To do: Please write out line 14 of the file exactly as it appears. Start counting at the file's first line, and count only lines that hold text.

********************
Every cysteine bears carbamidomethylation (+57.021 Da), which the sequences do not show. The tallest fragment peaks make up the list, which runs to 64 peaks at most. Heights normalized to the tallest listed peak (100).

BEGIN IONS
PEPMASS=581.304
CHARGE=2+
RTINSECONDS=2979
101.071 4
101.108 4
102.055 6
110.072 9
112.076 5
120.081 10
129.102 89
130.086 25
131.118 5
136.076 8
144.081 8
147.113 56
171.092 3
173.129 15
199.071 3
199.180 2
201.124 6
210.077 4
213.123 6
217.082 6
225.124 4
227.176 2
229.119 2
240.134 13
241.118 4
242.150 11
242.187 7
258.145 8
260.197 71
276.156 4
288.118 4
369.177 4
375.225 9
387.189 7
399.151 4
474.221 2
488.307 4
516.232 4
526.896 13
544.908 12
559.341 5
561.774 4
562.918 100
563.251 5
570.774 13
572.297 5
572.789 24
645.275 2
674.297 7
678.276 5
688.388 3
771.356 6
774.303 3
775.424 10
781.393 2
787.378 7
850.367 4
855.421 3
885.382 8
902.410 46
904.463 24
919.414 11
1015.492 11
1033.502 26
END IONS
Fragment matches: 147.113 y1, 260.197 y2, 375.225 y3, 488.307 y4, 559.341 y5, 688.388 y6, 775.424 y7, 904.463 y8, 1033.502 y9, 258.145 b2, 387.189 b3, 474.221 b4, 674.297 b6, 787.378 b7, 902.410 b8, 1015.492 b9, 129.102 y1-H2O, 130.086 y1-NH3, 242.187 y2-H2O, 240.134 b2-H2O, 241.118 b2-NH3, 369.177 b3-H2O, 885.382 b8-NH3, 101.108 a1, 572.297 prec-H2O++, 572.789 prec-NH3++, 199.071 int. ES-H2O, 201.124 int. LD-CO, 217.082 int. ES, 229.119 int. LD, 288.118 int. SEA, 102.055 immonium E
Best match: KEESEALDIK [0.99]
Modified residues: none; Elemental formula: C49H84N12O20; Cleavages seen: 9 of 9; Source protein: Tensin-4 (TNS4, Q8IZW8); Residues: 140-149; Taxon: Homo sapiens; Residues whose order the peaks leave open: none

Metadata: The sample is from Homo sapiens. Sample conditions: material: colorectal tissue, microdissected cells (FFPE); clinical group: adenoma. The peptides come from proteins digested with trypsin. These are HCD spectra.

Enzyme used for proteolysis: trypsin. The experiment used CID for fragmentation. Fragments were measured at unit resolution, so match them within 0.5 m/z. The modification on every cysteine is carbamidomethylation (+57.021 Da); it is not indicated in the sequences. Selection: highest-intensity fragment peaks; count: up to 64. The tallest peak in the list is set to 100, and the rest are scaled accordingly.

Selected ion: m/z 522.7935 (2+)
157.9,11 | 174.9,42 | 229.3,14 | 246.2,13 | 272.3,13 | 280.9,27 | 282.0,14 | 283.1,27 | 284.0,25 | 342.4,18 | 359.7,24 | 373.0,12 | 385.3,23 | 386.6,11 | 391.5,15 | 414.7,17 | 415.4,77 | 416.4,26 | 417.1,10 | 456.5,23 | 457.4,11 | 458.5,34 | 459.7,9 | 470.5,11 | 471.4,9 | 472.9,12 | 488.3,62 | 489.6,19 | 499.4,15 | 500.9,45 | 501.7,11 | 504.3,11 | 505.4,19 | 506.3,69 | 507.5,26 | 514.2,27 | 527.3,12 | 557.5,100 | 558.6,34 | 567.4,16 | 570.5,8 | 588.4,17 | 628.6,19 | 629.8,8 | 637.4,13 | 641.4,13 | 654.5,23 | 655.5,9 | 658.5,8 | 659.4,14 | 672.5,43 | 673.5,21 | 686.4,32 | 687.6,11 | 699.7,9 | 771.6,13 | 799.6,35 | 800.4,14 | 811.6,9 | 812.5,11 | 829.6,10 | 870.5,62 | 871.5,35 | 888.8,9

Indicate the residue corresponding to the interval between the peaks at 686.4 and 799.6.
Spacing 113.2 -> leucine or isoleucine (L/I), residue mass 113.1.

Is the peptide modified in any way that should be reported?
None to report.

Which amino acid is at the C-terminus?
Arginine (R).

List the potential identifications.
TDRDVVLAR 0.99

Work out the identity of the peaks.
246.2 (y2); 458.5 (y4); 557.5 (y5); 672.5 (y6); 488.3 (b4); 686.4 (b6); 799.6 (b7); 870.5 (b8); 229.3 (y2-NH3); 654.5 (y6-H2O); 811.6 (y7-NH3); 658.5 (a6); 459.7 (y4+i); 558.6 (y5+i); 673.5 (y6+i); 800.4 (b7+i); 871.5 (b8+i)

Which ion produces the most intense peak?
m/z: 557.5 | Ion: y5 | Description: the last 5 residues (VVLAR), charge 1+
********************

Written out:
131.118 5